Sam and Dean have a lovely moment of connection when Dean reminds Sam of a childhood incident between the two of them. Sam fondly laughs along with Dean, but pulls back when he realizes Dean wants him to pretend all’s well between them. The connection becomes disconnection, perfectly punctuated by Ed’s knock at the door.
When Ed confesses his lie to Sam and Dean, both boys see the similarities to their own drama. Sam’s feelings burst out of him when he tells Ed, “Trust me here, secrets ruin relationships!” Dean hears Sam in a way he hasn’t previously, because this time he has enough distance not be triggered by Sam’s words.
Using Ed as a proxy works for Sam, too, as he zeroes in on what he needs Dean to understand. The lies are what he is having trouble forgiving, not Dean’s desperation to save him. I think the writing has been hinting at this distinction as the writers showed over and over Sam’s own desperation to save Dean when his brother was in danger. We see that scenario again in “Thinman,” as Sam screams when Roger is ready to kill Dean. Sam is no more able to stop being a brother than Dean is.
Sam has some alone time with Harry, during which he sympathises with Harry’s hurt and outrage at the lies Ed told him to lure him away from his relationship. Harry tells Sam he can’t go along with Ed’s wish to pretend nothing happened, and Sam understands that, too. Then the two of them get to the crux of the matter: what is forgivable? Sam tells Harry he has to work that out for himself, and of course, so does Sam.
As Harry says, the situation is complicated. I loved the way Klein illustrates the shades of grey by having the play within a play include elements that are true to the Winchesters’ story and elements that are not, just as Roger and the deputy were doing with their constructed Thinman narrative. The scenario was fake; the murders were real.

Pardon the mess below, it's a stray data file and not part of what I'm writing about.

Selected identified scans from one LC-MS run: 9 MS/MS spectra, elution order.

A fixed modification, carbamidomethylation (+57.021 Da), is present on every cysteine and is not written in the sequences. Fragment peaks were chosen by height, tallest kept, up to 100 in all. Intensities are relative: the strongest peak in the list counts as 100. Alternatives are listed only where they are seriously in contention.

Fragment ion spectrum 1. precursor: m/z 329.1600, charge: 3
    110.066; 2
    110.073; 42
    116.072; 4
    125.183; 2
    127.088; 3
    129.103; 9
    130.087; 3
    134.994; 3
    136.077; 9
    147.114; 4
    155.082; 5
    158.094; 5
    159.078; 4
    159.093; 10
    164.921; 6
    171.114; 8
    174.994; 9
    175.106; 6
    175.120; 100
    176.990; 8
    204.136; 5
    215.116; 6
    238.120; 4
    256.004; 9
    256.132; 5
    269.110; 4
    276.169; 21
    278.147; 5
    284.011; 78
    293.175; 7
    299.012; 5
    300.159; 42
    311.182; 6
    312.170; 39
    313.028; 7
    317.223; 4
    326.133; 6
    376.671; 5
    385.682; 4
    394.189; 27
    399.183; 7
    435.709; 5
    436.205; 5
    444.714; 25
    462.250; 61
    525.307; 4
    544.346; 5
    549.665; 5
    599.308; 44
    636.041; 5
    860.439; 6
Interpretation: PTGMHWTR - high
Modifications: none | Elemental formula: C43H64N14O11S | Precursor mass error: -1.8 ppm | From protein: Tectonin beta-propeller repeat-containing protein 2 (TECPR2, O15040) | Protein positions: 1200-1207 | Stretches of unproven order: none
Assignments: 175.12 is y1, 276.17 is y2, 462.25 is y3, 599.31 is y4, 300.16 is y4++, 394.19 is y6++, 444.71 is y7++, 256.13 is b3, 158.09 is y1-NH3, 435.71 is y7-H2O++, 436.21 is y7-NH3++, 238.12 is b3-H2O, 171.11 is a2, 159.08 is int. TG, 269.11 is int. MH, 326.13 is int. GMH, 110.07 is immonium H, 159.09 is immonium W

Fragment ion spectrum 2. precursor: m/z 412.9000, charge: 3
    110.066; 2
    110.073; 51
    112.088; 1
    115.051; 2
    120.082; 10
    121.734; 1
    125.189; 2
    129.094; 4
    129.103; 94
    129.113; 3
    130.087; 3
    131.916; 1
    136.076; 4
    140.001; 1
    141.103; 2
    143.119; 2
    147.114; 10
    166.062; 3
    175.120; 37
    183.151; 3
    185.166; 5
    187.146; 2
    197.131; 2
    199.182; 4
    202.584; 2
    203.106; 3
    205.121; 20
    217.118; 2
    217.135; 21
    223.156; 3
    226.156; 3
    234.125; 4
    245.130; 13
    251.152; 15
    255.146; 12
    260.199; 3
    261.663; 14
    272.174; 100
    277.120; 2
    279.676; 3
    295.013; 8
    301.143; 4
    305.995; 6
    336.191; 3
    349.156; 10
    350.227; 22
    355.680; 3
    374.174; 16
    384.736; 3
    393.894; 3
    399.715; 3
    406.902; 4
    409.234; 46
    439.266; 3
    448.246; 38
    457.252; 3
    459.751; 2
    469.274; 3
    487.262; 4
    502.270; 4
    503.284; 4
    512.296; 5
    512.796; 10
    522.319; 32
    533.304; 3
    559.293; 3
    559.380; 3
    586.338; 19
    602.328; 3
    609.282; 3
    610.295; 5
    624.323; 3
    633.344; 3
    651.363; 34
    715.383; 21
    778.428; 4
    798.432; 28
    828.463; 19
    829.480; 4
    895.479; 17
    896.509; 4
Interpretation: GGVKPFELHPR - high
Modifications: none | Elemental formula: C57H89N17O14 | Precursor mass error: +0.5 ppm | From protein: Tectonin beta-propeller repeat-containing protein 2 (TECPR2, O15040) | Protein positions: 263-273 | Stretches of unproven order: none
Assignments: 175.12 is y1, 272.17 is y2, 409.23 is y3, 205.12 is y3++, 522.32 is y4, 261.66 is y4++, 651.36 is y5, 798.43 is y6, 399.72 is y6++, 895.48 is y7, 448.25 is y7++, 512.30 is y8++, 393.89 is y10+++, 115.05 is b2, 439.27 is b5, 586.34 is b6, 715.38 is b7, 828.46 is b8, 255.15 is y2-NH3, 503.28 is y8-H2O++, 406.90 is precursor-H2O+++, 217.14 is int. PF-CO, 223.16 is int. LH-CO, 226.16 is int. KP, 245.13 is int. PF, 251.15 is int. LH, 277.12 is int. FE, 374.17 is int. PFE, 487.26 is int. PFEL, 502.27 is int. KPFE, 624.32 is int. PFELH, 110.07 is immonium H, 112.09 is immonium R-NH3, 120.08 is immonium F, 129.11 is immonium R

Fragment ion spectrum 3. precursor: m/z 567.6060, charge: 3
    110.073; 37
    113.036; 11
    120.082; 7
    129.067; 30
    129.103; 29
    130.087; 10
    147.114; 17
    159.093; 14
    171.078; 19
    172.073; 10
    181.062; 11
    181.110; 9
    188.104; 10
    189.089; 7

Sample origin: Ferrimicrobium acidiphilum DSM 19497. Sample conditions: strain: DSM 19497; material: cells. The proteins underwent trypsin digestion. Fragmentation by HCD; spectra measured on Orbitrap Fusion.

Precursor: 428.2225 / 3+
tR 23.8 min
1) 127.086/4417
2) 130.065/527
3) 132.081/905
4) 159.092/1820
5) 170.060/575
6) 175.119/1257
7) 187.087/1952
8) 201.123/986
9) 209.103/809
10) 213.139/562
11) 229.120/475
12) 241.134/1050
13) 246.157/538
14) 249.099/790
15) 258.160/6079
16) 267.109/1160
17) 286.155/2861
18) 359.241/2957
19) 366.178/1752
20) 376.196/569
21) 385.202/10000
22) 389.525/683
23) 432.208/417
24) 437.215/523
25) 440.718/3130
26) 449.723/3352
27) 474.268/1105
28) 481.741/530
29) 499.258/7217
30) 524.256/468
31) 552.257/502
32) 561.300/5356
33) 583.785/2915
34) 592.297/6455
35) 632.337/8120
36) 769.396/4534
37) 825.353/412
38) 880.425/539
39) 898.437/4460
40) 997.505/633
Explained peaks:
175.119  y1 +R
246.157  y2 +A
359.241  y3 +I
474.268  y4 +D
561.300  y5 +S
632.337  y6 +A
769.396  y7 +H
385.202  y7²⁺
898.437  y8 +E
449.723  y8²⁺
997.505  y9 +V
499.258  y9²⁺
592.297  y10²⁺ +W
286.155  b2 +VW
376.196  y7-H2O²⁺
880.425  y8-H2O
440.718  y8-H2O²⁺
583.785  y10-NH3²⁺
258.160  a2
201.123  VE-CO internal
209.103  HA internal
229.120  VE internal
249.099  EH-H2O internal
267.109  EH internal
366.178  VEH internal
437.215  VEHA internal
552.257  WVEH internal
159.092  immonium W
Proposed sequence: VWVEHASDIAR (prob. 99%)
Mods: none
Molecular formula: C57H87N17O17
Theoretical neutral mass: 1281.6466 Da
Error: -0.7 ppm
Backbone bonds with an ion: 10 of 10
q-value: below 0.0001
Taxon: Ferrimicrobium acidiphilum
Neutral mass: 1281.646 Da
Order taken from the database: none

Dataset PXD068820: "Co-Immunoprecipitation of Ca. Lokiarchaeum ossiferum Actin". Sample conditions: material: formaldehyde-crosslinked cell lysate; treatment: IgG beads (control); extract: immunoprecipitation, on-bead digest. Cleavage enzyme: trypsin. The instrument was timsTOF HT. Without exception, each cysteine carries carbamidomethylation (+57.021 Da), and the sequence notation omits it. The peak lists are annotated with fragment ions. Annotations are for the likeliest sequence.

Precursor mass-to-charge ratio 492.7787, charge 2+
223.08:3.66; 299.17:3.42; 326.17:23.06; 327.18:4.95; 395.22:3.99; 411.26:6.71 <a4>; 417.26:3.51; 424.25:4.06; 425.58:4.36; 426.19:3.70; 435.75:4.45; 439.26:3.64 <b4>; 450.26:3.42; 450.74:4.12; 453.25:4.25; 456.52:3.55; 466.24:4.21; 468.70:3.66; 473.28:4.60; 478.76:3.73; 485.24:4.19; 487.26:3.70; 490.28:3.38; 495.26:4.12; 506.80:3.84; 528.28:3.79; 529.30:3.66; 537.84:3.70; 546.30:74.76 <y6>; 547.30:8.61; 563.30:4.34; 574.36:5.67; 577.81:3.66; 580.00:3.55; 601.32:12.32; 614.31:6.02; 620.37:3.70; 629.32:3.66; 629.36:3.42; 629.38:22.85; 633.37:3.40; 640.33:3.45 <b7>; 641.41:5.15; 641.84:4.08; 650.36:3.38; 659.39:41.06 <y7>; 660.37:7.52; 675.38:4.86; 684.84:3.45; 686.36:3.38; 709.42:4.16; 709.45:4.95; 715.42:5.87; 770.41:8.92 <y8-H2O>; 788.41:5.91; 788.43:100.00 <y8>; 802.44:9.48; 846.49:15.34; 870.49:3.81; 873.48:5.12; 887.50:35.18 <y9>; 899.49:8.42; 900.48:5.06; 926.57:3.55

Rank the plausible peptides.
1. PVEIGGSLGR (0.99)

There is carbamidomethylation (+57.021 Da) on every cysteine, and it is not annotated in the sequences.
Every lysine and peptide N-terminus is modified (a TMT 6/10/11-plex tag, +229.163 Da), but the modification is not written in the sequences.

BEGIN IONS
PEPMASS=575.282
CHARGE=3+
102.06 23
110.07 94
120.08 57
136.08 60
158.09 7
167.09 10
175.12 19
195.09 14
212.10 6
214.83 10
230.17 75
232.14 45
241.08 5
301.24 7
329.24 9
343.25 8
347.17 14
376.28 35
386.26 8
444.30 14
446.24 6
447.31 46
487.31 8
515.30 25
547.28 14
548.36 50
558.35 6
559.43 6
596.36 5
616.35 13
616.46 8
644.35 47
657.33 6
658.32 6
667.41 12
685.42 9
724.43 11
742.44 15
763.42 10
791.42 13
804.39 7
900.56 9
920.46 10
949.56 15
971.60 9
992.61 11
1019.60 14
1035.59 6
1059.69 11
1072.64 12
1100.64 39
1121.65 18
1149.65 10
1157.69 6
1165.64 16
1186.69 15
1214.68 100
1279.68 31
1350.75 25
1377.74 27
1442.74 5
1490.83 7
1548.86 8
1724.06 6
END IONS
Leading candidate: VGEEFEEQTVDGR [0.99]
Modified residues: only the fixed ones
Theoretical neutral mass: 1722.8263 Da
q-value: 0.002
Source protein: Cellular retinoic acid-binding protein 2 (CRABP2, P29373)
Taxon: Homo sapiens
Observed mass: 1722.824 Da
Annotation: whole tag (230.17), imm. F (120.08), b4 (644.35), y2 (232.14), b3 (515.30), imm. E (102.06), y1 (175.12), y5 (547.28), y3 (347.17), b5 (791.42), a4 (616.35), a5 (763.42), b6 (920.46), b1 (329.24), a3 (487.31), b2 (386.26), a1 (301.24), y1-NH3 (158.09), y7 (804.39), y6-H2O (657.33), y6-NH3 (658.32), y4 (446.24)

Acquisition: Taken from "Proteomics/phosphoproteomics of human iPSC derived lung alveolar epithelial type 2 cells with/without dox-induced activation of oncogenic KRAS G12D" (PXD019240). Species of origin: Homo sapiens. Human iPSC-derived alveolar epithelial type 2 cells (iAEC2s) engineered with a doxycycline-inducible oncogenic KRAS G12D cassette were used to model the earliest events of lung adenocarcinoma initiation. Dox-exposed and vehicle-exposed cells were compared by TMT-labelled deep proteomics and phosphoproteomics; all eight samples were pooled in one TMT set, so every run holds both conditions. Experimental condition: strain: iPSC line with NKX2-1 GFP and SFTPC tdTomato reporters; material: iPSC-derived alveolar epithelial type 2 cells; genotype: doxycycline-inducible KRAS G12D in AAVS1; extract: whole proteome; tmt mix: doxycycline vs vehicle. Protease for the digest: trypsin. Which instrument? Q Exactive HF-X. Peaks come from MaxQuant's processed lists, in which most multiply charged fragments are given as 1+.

Harry and Ed’s narrative has the same mix of resonant and distorted elements compared to Sam and Dean’s story. The most obvious distortion is the difference in stakes. Ed was saving the partnership. Dean was saving Sam’s life. There’s also the point that Dean accepted Sam’s right to choose his relationship in season eight, and Sam made his own decision to return. There are even more discrepancies between the two stories.
Ed and Harry do what they do for a different reason than Dean and Sam do what they do. While the Ghostfacers do want to help people, the motivation that drives most of their actions is the desire to be famous, to attract followers, to get on Dr. Phil. Ed pleads with Harry that they could just keep the Thinman lie going for the fans, because without Ghostfacers, they are just two ordinary joes.
Dean and Sam’s motivations for why they do what they do are very different. Neither is in it for the glory—there’s no glory to be had, only loss and heartache. They do what they do because they believe they make a difference. Sam may see Dean as selfish right now, and certainly his choice to save Sam had selfish aspects, but Dean’s desire to save people is not selfish. His vision of Sam as someone he wants to hold close because Sam helps him to be the person Dean wants to be is not selfish. We all have people we hold close because of what they bring out in us. The situation, as Harry says, is complicated.